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U.S. officials: Japanese should widen nuclear evacuation zone

WASHINGTON — Energy Secretary Steven Chu said Wednesday that U.S. officials believe at least one Japanese nuclear power reactor is in "partial meltdown," and the top federal nuclear power regulator said that radiation is so high it warrants a much wider evacuation zone.

Gregory Jaczko, the chairman of the Nuclear Regulatory Commission, said the U.S. embassy in Japan has advised American citizens to move at least 50 miles from the earthquake-devastated Fukushima Daiichi Nuclear Power Station. The Japanese government has so far ordered evacuations in a 20-kilometer, or 12-mile, radius of the plant, and urged people within 20 to 30 kilometers merely to take shelter.

Their frank assessment stood in contrast to Japanese officials, who continue to downplay the threat posed by the damaged plant. However, since the disaster began to unfold over the weekend, each reassuring statement was followed by a new setback.

Testifying back-to-back at what was slated to be a mundane House budget hearing, Chu and Jaczko described the event as the worst nuclear calamity in a quarter century and perhaps ever, based on reports from a team of 39 U.S. technicians dispatched to monitor the situation.

Unlike the 1979 Three Mile Island incident in Pennsylvania and the deadly 1986 disaster at the Chernobyl nuclear plant in the former Soviet Union, the Fukushima crisis entails at least four of the six reactors at a single plant. The events raise the specter that a meltdown of one reactor could spew so much radiation as to hobble already impaired attempts to avoid disasters at the others.

Chu told a joint hearing of two House Energy and Commerce subcommittees that the Japanese incidents "actually appear to be more serious than Three Mile Island," the worst-ever U.S. accident.

Questioned later by Rep. Doris Matsui, D-Calif., he noted that the Pennsylvania reactor also had a partial meltdown, but its containment vessel didn't fail and was able to contain the radiation. Chu said he "wouldn't want to speculate on exactly what will happen" in Japan.

Jaczko was measured as he described the predicament in the Fukushima plant's No. 4 reactor, which was actually off line when last week's 9.0 earthquake hit the region and triggered a towering tsunami that leveled property and knocked out electric power. In that reactor, however, a cooling system failed for nearly as dangerous spent fuel.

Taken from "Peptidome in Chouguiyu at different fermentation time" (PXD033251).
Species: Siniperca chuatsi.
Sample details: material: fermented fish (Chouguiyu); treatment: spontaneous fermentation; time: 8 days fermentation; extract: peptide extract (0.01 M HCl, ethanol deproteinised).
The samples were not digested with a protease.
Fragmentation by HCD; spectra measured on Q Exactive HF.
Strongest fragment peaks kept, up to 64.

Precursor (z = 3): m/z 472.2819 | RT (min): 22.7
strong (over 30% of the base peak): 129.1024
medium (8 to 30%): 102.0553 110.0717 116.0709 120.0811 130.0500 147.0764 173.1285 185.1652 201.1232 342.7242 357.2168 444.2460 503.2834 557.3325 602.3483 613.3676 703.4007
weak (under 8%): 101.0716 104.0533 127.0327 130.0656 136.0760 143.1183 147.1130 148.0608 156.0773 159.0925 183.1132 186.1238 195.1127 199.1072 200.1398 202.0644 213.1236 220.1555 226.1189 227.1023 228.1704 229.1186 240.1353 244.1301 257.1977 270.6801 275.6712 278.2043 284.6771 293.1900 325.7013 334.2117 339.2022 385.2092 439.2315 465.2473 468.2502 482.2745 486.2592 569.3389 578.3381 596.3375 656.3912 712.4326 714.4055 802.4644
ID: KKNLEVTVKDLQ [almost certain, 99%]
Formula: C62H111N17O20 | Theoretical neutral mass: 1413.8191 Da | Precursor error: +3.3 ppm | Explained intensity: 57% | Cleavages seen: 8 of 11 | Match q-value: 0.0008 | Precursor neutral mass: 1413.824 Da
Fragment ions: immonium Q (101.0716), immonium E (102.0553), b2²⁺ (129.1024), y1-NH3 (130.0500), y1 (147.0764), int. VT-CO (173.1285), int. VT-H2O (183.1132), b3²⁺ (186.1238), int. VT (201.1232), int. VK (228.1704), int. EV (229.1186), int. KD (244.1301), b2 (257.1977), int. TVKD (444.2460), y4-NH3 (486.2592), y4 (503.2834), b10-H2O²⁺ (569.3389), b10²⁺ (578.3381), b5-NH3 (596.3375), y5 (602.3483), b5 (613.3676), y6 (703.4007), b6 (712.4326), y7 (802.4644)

"What we believe at this time is that there has been a hydrological explosion in this unit due to an uncovering of the fuel in the fuel pool," he said. "We believe that the secondary containment has been destroyed, that there is no water in the spent fuel pool.

"And we believe that radiation levels are extremely high, which could possibly impact the ability to take corrective measures."

Absent water, nuclear fuel rods can rapidly heat toward their 2,200-degree melting point, beginning a meltdown, in which uranium forms a puddle and begins to melt anything beneath it. If it reaches critical mass, it could explode, sending a white cloud of highly radioactive dust into the air.

Jaczko said the three reactors that were operating when the earthquake hit were shut down following normal procedures.

"We believe that, in general for these three reactors, they have suffered some degree of core damage from insufficient cooling from loss of offsite power and inability of diesel generators to operate successfully following the tsunami," he said.

While pumping of seawater has provided some cooling, he said, the No. 2 reactor core "is not stable," though its thick reactor containment vessel appears to be intact. Water levels in the spent fuel pools of both that reactor and reactor No. 3 appear to be decreasing, heightening the risks further, he said.

U.S. crews took 1,700 pounds of monitoring equipment, including aerial measurement systems, with them, Chu told the panels.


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McClatchy's Planet Washington blog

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